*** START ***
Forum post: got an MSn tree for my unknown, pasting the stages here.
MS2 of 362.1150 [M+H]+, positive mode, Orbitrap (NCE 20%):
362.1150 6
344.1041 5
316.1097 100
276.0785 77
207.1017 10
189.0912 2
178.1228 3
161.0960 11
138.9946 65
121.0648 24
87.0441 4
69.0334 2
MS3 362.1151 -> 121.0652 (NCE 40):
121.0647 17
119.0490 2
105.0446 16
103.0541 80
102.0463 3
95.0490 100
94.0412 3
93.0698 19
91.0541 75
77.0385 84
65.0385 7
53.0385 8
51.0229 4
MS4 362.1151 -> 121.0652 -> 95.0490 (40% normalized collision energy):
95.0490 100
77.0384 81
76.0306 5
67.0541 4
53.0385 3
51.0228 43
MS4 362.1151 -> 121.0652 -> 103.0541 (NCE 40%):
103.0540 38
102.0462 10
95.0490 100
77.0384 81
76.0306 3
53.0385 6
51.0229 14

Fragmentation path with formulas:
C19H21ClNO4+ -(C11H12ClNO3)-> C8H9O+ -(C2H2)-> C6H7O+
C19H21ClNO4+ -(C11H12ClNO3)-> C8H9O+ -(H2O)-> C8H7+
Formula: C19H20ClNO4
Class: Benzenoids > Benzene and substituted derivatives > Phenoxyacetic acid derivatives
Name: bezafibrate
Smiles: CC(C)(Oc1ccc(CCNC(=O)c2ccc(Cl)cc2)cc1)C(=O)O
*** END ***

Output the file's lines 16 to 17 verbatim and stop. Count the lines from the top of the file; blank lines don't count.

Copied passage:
121.0647 17
119.0490 2